Note: print copy was front page of the business section, w/color photo
The Cutting Edge: COMPUTING / TECHNOLOGY / INNOVATION
Festival Honors Low-Budget Films Made With New Technology
January 10, 1996
by Amy Harmon
NEW YORK — Eric Henry was working at Kinko's last year when he copied some software manuals and taught himself how to manipulate digitized video on a computer. The Oberlin College English major borrowed his dad's surveillance camera and the Kinko's scanner to make his “Bored Project Movie.” He had no budget.
Bart Everson, 24, of Bloomington, Ind., is a telemarketer by day. But with a palmcorder, a “video toaster” and an ancient Mac SE, he and three friends also produce “Rox,” the first TV show to be distributed on the Internet. It's already developed something of a cult following.
Alan Edward Bell had spent nine years as a film editor in Hollywood and realized he might never get the chance to direct. So he scraped together a few thousand dollars and used Hi-8 film and his digital editing skills to create “The Honeymoon.”
All three of these works were among the featured attractions here last weekend at a pioneering event called the Low-Res Film Festival.
Hollywood's fascination with digital technology is well-documented. In recent years, movie moguls have employed the new tools of high tech to dazzle us with 3-D talking toys, modern-day dinosaurs and ever-more expensive explosions.
But the real impact of the digital revolution in pop culture may come from an emerging group of low-budget “filmmakers” (and they use the term loosely) who suddenly find themselves able to exploit Hollywood's medium without needing its sanction.
The Low-Res festival showcases the work of more than two dozen directors whose movies and videos--spliced together with Hi-8 cameras and 9-gigabyte hard drives--were made possible by new and increasingly affordable digital technology.
The “Low-Res” idea was born a year ago in Jonathan Wells' San Francisco basement, where he and festival co-director Bart Cheever assembled the digital film efforts of some of their friends to show with their own “Slacker Cop 3.”
“As we started looking around, we realized there was this whole movement happening, people editing in their basement or home offices on Macs or PCs,” Wells says. “The availability of a lot of these tools is letting artists do things they couldn't do before, and it's enabling people to get messages and thoughts out there that wouldn't otherwise be there.”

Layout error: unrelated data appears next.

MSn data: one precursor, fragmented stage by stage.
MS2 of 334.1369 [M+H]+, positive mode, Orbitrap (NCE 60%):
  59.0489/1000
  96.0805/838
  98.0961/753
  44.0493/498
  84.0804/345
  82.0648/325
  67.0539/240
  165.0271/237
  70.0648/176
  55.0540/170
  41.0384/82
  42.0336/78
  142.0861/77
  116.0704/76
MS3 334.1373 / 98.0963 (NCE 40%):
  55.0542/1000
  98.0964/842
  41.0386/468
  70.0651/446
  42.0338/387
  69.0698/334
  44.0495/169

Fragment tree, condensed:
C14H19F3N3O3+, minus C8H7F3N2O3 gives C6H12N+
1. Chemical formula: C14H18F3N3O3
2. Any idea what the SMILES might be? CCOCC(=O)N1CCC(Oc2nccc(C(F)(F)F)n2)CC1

The technologies on display included non-linear editing systems such as Avid or the Apple Macintosh-based Media 100; software programs like Apple's QuickTime; Adobe's Premiere, PhotoShop and After Effects; and relatively inexpensive Hi-8 and Pixelvision cameras.
And there appears to be an audience. Several shows in a San Francisco art gallery last year sold out, and more than 200 aficionados of the new hybrid medium packed into The Kitchen club here Saturday night. Even a hastily scheduled second show during the blizzard Sunday was surprisingly well-attended.
Next stop is Rotterdam, N.Y., and Wells hopes to bring the festival--sponsored in part by Film Threat magazine and Columbia Records--to Los Angeles in the spring.
Low-res directors are seeking other forms of distribution as well. Everson's “Rox” is shown on cable access in three cities, but he says about 200 people a day see it in its QuickTime form on the World Wide Web. Episodes include “Global Village Idiots” and “J&B Get Baked.”
“It's a show that could only be made with camcorders because it's basically real life passing a video camera around,” Everson says.
Several other entries in the festival eschewed the traditional narrative form in favor of more personal takes on life and perception. Some, such as “Coming Attractions” and “Dog Fiction,” were overt spoofs of Hollywood's more cherished cliches.
Others blended technology with traditional storytelling. In Michael Kelley's “ . . . and Then I Woke Up,” three children recount their dreams. As they talk, the stegosauri and monsters and moms of their subconsciouses appear around them in animated form. The QuickTime movie was created entirely on a Macintosh computer.
Artistic demands are pushing the development of technology as well as exploiting it. The Electronic Broadcast Network, a band and video production company, has helped develop “video sampler” software that will enable them to more easily string together the quick cuts and loops of video that make up their “Electronic Behaviour Control System.”
“The old method of production really sucked the life out of ideas because they took so long to implement,” says EBN's Gardner Post. “The video sampler allows for much more spontaneity.”
Many of this crop of digital artists hold day jobs as self-described “digital slaves” at commercial multimedia or Internet companies.
“They work all day on a Web site or CD-ROM, and after hours they might use the equipment to do something artistically they really believe in,” says Wells, who produced “Slacker Cop 3” while he was employed at Digital Pictures, a San Mateo, Calif.-based video game publisher.